Ring Lattice Network

Ring Lattice Network

This is one of the points Watts and Strogatz illustrated with their social network models. A ring lattice may be a poor analog for a real-life friendship network, but a ring lattice with a few perturbations of the edges does a good job of capturing two characteristics of social graphs: local structure and random edges that allow a small world.

Watts & Strogatz Perturbations of a Ring Lattice

Watts & Strogatz Perturbations of a Ring Lattice

What would happen if we asked people to learn “who is friends with whom” in a ring-lattice social network or a perturbed Watts & Strogatz network? Will the regularity of the lattice structure make it easier to learn, or will it be difficult to learn because it goes against one’s expectations of how friendship clusters work?

The answer depends on the mode of presentation of the network. If the network is presented visually, as a network diagram, subjects learn the perfect Ring Lattice more easily than the perturbed version. However, if the network is presented simply as a list of connected nodes, the two graphs are equally easy (or hard) to acquire.

Accuracy by Training Type and Graph Type

Accuracy by Training Type and Graph Type

Diagram training allows for simple strategies. Names that are close together spatially in a Ring Lattice diagram are necessarily friends. This is true to some degree for the perturbed lattice as well, but it is not as reliable a strategy.

Scale-Free Graphs are Easier to Learn than Random Graphs

The first of my three hypotheses about social network acquisition concerns the structure of the social network graph. The claim is that human subjects will acquire a network’s structure more quickly if it resembles a true human social network rather than an arbitrary network. To translate this into an experiment, I compared the learning rate for subjects learning a random graph to the learning rate for those learning a scale-free graph.

What is a random social network graph? A random social network graph is a graph in which people are nodes, and the friendship ties between them (edges in the graph) are placed at random. In other words, there is nothing special about the node that determines what edges it participates in. All the edges (friendships) are sprinkled at random within the graph. Below is an illustration of a random graph.

Random Social Network Graph. Produced using the Erdős-Rényi method.

What is a scale-free social network graph? A scale-free social network graph is a graph in which the more edges (friendships) a node (person) participates in, the more likely that node will be to form new edges. In other words, the rich get richer, or the more popular one is the easier it is to make new friends. Below is an illustration of a scale-free graph.

Scale-Free Graph

Scale-Free Social Network Graph. Produced using the Barabási–Albert method.

So which of these two types of social network graph is easier to learn? The scale-free graph. I’ll post the figures for a couple experiments below. This is a clear and reliable result that replicates across all of my studies so far.

scale free vs random graph results

Scale-free graphs are acquired more quickly than random graphs. The number of trials needed to reach criterion performance is lower.

scale free vs random graph learning curves

Scale-free graphs are acquired more quickly than random graphs. The number of errors made during training decreases more rapidly for the scale-free social network graph.

UPDATE 8/21/2012: I’ve replicated this result several times now. More details and a formal description of the experiment and the results are available in pre-prints of two papers on my SSRN author page:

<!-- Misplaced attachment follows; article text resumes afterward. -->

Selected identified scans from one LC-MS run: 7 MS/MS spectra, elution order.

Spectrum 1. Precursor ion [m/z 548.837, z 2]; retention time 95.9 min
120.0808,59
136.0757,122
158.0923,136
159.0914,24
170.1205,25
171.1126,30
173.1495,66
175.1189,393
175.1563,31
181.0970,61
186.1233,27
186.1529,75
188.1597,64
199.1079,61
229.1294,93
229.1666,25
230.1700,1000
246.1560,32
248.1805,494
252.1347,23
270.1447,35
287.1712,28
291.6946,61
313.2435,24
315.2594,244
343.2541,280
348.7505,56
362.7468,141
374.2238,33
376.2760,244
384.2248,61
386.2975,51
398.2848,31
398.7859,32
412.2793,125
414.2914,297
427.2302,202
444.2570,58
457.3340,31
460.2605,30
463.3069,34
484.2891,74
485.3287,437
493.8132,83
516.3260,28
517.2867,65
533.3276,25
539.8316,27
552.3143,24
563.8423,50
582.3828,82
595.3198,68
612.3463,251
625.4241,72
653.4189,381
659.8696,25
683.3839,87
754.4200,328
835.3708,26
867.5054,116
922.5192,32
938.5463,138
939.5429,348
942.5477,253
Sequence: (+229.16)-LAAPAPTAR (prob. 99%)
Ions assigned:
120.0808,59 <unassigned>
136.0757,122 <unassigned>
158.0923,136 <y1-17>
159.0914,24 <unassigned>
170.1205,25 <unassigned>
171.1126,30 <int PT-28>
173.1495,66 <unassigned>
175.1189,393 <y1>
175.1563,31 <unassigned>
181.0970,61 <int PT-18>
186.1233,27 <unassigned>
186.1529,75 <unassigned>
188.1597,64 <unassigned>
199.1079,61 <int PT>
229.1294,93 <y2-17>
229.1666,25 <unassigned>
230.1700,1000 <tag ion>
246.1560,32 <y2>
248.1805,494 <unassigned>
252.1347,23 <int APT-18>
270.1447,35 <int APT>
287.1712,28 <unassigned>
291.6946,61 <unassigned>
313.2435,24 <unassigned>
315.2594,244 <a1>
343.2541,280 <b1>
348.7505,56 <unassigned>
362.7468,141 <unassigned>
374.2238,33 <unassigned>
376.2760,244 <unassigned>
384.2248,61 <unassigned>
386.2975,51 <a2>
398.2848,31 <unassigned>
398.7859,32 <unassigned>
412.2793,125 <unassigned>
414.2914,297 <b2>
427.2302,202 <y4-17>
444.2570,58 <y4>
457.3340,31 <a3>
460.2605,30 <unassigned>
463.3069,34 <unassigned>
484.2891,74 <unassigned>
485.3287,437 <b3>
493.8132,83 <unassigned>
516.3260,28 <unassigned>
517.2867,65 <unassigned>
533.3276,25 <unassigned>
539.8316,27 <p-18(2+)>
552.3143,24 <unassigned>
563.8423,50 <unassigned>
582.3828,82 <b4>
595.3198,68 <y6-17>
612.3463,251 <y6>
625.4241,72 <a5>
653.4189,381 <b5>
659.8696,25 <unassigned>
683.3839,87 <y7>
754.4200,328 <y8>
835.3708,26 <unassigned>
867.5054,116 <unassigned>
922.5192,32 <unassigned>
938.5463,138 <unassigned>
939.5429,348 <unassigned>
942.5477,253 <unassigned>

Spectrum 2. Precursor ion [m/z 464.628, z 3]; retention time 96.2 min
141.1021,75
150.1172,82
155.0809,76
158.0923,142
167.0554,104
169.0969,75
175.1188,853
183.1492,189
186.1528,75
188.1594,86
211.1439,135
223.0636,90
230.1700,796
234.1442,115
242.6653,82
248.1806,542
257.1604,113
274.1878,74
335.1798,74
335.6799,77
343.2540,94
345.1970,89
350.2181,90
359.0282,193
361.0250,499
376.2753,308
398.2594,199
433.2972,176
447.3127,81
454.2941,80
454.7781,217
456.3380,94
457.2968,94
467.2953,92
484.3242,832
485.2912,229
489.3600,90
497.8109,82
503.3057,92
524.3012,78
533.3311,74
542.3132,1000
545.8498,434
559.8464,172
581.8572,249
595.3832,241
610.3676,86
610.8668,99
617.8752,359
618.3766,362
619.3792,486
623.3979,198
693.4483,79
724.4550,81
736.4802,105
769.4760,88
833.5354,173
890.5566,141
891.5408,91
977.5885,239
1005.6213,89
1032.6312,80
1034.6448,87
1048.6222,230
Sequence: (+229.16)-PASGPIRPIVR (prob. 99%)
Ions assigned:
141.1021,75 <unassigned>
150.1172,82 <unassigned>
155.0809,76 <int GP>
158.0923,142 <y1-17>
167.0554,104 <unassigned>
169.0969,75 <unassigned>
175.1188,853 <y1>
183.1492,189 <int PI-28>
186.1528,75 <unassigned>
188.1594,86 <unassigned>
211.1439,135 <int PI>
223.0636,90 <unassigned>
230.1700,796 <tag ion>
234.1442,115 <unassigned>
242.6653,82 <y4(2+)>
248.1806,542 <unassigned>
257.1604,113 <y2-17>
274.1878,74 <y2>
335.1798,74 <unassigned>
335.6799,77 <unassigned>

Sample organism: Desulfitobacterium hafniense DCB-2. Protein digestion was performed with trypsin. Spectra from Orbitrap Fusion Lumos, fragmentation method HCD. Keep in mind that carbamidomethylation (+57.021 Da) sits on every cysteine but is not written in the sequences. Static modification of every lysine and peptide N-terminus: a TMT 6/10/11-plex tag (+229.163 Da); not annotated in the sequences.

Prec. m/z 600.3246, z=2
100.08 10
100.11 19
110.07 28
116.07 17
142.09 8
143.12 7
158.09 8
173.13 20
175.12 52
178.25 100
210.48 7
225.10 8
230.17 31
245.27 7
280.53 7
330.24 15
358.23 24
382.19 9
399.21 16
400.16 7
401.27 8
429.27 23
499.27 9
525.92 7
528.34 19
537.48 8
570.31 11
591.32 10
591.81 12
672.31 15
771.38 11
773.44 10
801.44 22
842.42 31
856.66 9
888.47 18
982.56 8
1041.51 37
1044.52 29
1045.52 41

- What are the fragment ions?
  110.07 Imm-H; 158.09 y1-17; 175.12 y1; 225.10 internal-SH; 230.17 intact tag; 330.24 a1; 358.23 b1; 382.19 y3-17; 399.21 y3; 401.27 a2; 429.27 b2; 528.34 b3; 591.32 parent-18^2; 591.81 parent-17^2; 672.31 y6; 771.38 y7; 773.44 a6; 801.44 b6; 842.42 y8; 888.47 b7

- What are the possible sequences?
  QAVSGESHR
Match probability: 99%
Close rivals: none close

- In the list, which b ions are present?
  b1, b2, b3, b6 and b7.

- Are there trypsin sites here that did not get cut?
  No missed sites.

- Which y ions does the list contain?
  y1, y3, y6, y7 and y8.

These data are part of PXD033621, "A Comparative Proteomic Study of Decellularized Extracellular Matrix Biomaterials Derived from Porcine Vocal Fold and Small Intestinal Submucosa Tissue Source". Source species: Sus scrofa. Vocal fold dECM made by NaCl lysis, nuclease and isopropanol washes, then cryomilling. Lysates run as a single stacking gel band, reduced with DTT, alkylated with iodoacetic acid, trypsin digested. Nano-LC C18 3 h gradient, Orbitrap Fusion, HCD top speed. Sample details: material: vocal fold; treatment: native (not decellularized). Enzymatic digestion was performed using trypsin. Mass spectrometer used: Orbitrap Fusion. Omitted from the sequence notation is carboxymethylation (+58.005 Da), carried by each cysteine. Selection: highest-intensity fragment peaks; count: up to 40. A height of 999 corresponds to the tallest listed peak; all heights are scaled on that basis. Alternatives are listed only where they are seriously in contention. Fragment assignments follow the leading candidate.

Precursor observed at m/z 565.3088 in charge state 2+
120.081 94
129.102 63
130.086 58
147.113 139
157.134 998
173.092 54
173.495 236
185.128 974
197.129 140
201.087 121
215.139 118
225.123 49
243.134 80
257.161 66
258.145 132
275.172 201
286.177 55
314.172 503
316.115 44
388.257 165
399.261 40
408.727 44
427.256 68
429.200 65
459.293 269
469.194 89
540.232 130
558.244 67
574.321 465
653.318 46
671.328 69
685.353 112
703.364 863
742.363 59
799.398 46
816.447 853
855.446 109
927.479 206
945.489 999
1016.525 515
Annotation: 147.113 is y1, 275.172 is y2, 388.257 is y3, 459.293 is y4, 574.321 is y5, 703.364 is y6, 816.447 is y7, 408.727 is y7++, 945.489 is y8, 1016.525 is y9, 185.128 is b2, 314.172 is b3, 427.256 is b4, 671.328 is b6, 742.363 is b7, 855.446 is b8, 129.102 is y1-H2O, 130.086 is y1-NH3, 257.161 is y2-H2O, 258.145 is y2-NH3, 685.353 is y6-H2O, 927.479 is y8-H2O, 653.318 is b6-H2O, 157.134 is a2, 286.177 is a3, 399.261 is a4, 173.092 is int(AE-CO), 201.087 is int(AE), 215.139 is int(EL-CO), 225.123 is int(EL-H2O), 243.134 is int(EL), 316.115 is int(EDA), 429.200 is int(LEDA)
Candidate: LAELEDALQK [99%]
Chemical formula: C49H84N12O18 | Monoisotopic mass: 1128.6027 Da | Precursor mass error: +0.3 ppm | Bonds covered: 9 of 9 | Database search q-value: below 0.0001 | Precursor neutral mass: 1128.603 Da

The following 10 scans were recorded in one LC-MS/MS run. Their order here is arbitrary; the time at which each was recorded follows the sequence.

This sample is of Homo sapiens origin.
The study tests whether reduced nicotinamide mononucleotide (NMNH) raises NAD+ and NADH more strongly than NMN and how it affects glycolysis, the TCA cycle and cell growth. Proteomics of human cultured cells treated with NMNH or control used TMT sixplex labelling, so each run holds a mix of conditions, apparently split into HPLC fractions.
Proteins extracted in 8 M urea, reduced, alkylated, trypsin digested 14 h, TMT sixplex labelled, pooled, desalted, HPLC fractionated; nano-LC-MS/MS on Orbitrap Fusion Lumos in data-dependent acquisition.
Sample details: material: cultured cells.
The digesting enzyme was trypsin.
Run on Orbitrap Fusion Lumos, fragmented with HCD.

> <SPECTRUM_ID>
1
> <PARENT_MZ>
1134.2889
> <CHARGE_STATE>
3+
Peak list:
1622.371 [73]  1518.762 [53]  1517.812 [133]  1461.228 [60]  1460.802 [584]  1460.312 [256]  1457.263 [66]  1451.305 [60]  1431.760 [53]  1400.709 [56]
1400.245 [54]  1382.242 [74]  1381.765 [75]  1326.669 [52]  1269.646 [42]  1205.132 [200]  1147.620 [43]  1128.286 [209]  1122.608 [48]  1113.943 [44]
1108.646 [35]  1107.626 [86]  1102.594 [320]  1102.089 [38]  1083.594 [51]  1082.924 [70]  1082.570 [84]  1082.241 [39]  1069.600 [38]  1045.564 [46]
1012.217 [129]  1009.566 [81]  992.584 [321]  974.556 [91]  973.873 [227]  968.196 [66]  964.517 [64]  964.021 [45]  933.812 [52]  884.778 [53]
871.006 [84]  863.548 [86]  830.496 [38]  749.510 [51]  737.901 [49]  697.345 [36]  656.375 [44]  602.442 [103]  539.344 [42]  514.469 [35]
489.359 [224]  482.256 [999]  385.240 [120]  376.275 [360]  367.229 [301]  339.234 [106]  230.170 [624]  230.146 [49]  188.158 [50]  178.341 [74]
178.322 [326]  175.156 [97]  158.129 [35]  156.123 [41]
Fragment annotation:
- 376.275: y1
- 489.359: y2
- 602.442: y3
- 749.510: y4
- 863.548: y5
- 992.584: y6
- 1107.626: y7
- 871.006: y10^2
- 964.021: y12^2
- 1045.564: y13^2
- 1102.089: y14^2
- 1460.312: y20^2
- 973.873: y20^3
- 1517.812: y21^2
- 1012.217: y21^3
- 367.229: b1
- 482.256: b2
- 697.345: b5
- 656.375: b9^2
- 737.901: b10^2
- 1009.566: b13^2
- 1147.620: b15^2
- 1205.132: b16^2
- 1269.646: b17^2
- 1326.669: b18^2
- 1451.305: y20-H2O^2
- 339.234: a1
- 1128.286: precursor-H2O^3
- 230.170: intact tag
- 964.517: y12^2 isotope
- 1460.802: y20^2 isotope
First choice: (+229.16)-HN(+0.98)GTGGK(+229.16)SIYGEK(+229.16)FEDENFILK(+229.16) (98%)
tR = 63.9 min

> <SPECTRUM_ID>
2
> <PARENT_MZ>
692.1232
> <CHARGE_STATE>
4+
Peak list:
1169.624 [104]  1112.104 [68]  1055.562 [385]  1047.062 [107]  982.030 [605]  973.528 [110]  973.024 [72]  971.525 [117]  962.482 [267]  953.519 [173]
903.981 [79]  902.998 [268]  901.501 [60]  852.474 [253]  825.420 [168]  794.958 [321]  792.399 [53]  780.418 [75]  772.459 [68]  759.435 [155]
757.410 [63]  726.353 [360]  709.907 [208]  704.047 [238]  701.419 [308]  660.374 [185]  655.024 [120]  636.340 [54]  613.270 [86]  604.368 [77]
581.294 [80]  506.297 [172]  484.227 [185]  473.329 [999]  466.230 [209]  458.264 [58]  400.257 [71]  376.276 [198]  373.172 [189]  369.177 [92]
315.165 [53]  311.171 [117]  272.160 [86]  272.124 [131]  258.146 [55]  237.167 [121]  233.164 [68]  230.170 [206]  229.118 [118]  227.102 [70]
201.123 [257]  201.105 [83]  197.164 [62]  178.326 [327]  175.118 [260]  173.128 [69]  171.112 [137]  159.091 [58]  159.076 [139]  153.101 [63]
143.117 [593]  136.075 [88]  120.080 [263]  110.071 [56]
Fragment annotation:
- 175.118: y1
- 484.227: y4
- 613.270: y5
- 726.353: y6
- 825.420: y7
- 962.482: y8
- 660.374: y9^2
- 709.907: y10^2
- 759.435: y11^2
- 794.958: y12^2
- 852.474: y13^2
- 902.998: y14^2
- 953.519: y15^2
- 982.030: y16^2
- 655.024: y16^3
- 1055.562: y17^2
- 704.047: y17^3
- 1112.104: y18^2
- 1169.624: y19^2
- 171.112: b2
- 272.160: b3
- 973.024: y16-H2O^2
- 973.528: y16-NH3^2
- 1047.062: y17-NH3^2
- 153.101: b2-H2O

Acquiring Social Network Structure – Results Soon

I have completed the analysis of the first three (three!) experiments. Currently I am putting these results together for a talk here at UCSD. I will also be submitting a paper to CogSci 2011.

That means very soon I’ll have something to talk about here on the blog. Until then, enjoy the introductory slide for Friday’s talk.

Coming Soon: Acquiring Social Network Structure

Coming Soon: Acquiring Social Network Structure

Acquiring Social Network Knowledge

The shotgun approach isn’t just the name of the blog. I live it. I have so many projects going that I buy file folders by the pallet.

The one I’m really excited about at the moment is an attempt to bring together the two worlds I’ve been living in for the past year – cognitive psychology and social networks – and keep myself working on my dissertation at the same time.

For this project, I’ll be running several online experiments. The main goal is to characterize exactly how humans acquire and retain social network information.

I’ll be posting links to experiments and results here as time allows. For now, I’ll list the first few hypotheses I’ll be testing:

  • Human subjects will acquire a network’s structure more quickly if it resembles a true human social network rather than an arbitrary network. To operationalize this, I will measure learning curves as subjects learn the structure of random or scale-free graphs.
  • Human subjects will acquire a network’s structure more quickly if it is framed as a social network as opposed to the same network framed in some other manner (e.g. a computer or transport network.)
  • Some forms of representation of the network will lead to faster acquisition than others. For example, you might represent a network as a series of edges between vertices (e.g. friendships between people) or you might represent a network as a traversal of the links within it (think of following links in the Kevin Bacon Game). Some forms will lead to faster acquisition than others, and this will allow us to draw conclusions about how graph information is represented in the brain.

Check back for updates on this project, and please leave feedback and questions.

March Cognitive Psychology Word Cloud

The word cloud below was created by dropping into Wordle the titles and abstracts from every article published in a select group of cognitive psychology journals in March 2009. Hopefully it will give you a sense of what cognitive psychology researchers were talking about this month.

Click on the image to see the word cloud full size.

March 2009 Cognitive Psychology Word Cloud

March 2009 Cognitive Psychology Word Cloud